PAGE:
The deficit results due to weak export growth of 2.1% and a strong import growth of 16.4%. Slow export growth reflected the adjustment of the garment industry to stricter labor and safety standards (especially after suspension of GSP by USA and Rana Plaza Tragedy) and slowdown in demand from importing countries. The nominal taka/dollar exchange rate has been relatively stable, mainly because of interventions by the Bangladesh Bank, though real effective exchange rate(REER) has appreciated by about 33% since its trough in 2011.
Challenges in Fiscal Management
Despite increasing budgets from One year to the next year, very little has been done regarding the control of unsustainable government spending, borrowing and the need to increase revenue sources. The government is having budgetary constraints and running up increasing deficits- total borrowing from the financial system as of fiscal year 2011 was US $3 billion, of which $2.2 billion was from the domestic banking system. This amount represents a 40 per cent increase over 2010.
A significant portion of the government budget has been allocated to subsidies, which could put a dent to fiscal sustainability efforts if there are no price adjustments.
Revenue mobilization has also been inadequate- tax revenue mobilization in this case is very low. The tax system despite recent reforms is still poor. Mobilization of revenues is one of the lowest in the world and old policies and rigid administrative practices mean that the system has been very slow to bring in new income-generating activities within the tax net. Such weakness mean that a significant portion of activities remain untaxed in addition to rampant tax evasion. Bangladesh has the lowest tax —revenues to GDP ratios in South Asia- tax revenues have exhibited a very slow upward trend over the period 2004-2009. Compared to the world average of 13.5 percent, Bangladesh can collect revenues amounting to only 8.6percent of GDP.
Massive leakage in the form of wasteful public expenditures and corruption also pose significant challenges for fiscal sustainability in Bangladesh. The Hall Mark incident of Sonali Bank and massive irregularities in Basic Bank both state owned banks deserve special attention with respect to fiscal mismanagement. In the medium term at least, the government needs to commit to a budget which excludes certain forms of unnecessary spending and transfers. Revenue mobilization has to take greater precedence, both from tax and non-tax sources. Total domestic savings as a percentage of GDP have remained stagnant, which means that not enough savings are being generated for investment- one of the few alternatives against is to resort to public financing through borrowing. A more effective financial regulation has to be put in place to ensure whether credit/funds are being channeled into the productive sectors of the economy and are not concentrated in the hands of the select few.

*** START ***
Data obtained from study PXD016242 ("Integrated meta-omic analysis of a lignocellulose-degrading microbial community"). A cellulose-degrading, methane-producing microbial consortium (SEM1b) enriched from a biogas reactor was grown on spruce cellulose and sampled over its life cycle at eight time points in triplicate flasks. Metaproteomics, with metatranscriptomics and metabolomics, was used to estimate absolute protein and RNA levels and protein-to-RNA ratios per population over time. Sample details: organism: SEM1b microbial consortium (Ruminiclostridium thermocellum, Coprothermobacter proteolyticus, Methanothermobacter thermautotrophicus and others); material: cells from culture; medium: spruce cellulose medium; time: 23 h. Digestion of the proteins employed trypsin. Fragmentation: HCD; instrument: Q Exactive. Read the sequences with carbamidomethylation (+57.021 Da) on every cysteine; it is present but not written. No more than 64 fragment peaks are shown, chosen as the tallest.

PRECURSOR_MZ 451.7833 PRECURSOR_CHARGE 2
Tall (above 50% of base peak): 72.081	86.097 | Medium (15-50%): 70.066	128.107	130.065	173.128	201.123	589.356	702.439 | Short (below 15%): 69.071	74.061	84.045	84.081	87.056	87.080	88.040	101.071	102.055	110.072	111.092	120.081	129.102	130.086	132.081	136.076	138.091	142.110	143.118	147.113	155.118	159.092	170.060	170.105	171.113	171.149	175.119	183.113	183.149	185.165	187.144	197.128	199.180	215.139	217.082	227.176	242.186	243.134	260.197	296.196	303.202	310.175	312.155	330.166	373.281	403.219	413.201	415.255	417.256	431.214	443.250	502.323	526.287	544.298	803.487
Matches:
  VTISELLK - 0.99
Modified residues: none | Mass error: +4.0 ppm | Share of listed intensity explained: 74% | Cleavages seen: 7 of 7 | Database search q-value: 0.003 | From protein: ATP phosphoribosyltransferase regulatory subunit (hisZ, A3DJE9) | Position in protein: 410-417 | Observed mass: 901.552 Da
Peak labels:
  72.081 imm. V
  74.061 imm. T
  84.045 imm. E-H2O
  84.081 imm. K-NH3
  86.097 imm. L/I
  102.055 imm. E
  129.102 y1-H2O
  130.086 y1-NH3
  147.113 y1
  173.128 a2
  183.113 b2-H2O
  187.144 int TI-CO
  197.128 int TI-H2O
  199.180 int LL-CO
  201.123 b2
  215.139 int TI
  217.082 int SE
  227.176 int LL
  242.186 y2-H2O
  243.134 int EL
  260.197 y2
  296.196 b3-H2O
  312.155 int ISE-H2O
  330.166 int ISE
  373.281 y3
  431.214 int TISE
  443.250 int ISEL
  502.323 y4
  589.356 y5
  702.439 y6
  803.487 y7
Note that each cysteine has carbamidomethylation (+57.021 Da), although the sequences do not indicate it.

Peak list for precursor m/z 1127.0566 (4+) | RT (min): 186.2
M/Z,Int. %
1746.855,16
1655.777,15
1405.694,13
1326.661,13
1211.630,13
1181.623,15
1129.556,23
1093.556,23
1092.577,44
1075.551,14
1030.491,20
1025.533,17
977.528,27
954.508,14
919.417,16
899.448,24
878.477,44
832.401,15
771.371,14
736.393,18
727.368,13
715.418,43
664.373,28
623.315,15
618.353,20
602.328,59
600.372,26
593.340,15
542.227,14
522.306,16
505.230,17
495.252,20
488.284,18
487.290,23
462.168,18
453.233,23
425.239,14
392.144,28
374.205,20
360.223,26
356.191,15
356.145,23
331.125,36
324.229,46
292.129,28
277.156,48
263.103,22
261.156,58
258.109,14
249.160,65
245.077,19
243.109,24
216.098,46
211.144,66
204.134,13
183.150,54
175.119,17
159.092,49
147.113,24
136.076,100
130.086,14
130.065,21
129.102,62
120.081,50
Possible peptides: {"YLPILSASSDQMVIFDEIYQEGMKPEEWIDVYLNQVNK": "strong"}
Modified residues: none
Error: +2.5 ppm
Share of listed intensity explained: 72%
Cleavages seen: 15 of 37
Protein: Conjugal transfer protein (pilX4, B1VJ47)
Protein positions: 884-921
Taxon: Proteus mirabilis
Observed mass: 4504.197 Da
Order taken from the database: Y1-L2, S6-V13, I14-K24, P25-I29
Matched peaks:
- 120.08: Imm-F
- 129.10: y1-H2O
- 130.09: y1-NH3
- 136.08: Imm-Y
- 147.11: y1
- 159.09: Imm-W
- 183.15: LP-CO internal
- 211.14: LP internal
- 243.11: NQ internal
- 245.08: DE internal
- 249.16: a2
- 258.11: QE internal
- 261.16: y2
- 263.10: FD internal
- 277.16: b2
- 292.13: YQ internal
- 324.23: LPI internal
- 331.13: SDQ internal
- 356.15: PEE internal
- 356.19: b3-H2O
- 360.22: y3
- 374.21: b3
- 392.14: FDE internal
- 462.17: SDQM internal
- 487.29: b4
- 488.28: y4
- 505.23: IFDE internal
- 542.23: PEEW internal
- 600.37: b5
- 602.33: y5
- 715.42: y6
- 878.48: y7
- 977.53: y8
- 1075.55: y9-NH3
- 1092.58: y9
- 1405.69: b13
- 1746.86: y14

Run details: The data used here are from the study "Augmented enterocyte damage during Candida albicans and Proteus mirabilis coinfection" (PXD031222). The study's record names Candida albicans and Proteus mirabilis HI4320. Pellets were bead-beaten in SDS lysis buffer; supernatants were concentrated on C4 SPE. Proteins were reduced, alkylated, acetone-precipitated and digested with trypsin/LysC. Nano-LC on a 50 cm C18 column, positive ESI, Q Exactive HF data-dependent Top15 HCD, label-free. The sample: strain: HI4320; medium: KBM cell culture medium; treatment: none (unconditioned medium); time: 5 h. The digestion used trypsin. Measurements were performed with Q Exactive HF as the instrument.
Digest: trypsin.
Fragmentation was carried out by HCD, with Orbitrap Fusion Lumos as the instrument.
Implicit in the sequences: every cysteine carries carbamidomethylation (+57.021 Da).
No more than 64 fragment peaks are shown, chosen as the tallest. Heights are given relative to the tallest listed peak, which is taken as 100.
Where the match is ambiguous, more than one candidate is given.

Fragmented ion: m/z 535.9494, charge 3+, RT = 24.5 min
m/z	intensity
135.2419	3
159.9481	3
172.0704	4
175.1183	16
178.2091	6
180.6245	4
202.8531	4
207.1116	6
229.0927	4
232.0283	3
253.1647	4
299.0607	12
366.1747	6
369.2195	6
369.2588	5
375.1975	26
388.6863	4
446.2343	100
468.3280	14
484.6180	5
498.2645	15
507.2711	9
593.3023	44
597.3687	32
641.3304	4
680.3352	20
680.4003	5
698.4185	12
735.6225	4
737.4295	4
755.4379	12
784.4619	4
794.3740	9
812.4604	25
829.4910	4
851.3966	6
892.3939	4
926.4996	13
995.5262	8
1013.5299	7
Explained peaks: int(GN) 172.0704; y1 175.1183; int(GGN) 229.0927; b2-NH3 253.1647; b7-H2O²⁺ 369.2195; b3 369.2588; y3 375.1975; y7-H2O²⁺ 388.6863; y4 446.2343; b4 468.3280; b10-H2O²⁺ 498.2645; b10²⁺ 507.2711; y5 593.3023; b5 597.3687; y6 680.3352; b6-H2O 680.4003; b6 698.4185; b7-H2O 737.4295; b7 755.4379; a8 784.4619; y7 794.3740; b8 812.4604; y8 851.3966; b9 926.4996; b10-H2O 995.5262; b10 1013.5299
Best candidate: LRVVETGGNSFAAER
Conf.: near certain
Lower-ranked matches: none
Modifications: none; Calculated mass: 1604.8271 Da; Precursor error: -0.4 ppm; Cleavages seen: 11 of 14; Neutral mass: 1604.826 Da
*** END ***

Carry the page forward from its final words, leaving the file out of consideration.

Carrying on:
Millennium Development Goals (MDGs)
The global poverty reduction efforts now rest on onto interrelated aspects.
(a) Achieving MDGs by 2015 and
(b) Moving forward with social protection and safety nets for the poor.
Bangladesh has attained satisfactory progress in achieving the MDGs. The areas where Bangladesh achieved the targets include goal 1- eradicating extreme poverty and hunger, goal 2-achieving universal primary education, goal 3-promoting gender equality and empowering women, goal 4-reducing child mortality rate and goal 6-combating HIWAIDS, malaria and other diseases.
Experts found that Bangladesh has some weaknesses in goal 5-improving maternal health, specifically maternal mortality rate and does not have any control on goal 7-ensuring environmental sustainability and goal 8-developing a global partnership for development. Besides these, Bangladesh has some weakness in employment generation (Goal-1, Target 1.B) and malnutrition (Goal-1, Target 1.C). The observations came at a press briefing on ‘Southern Voice on Post-MDG-Dhaka Expert Group Meeting’ organized at CPI] auditorium in the city, in January 2013 (The Financial Express, 2013)
We have to reduce percentage of poor to 29% by 2015; we have to reduce maternal mortality rate to 139, child mortality to 31 and enrolment to primary school to 100% by 2015. The gap is more evident in nutritional outcome of MDG goal. The poor in Bangladesh still suffer from nutritional deficiency which can be improved by increasing entitlement capacity of the poor to have balanced diet. I shall not go into various challenges and caveats we face, but will single out one of the most important challenges that are “institutional challenge”. Impact of various efforts for improving the socio-economic conditions of the poor in the developing countries can be maximized through proper management and implementation of development projects. Effective project management and implementation are also crucial for sustainable development. However, despite strong statements and rhetoric about the essential role of institutions, and the realization of its potential contribution in development efforts, the issues of institutions have received relatively little attention by policy makers, planners and implementers of development projects.